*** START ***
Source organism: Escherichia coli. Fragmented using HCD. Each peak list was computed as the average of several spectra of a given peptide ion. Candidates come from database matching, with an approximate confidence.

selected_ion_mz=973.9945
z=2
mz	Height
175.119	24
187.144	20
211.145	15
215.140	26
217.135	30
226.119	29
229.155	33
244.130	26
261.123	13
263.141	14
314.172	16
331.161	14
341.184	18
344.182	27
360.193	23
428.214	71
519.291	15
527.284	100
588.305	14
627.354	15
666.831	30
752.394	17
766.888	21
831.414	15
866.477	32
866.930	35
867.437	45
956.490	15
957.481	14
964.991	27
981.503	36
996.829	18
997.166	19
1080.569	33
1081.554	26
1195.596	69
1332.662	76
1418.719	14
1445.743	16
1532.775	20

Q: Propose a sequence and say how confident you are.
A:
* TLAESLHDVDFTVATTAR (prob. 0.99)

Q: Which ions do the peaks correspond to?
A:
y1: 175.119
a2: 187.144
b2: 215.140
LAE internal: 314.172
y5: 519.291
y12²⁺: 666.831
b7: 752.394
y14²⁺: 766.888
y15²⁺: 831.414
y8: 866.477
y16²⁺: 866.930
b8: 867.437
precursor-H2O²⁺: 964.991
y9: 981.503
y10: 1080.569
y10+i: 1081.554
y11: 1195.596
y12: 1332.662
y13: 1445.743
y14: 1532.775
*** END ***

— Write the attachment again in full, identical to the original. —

Source organism: Escherichia coli. Fragmented using HCD. Each peak list was computed as the average of several spectra of a given peptide ion. Candidates come from database matching, with an approximate confidence.

selected_ion_mz=973.9945
z=2
mz	Height
175.119	24
187.144	20
211.145	15
215.140	26
217.135	30
226.119	29
229.155	33
244.130	26
261.123	13
263.141	14
314.172	16
331.161	14
341.184	18
344.182	27
360.193	23
428.214	71
519.291	15
527.284	100
588.305	14
627.354	15
666.831	30
752.394	17
766.888	21
831.414	15
866.477	32
866.930	35
867.437	45
956.490	15
957.481	14
964.991	27
981.503	36
996.829	18
997.166	19
1080.569	33
1081.554	26
1195.596	69
1332.662	76
1418.719	14
1445.743	16
1532.775	20

Q: Propose a sequence and say how confident you are.
A:
* TLAESLHDVDFTVATTAR (prob. 0.99)

Q: Which ions do the peaks correspond to?
A:
y1: 175.119
a2: 187.144
b2: 215.140
LAE internal: 314.172
y5: 519.291
y12²⁺: 666.831
b7: 752.394
y14²⁺: 766.888
y15²⁺: 831.414
y8: 866.477
y16²⁺: 866.930
b8: 867.437
precursor-H2O²⁺: 964.991
y9: 981.503
y10: 1080.569
y10+i: 1081.554
y11: 1195.596
y12: 1332.662
y13: 1445.743
y14: 1532.775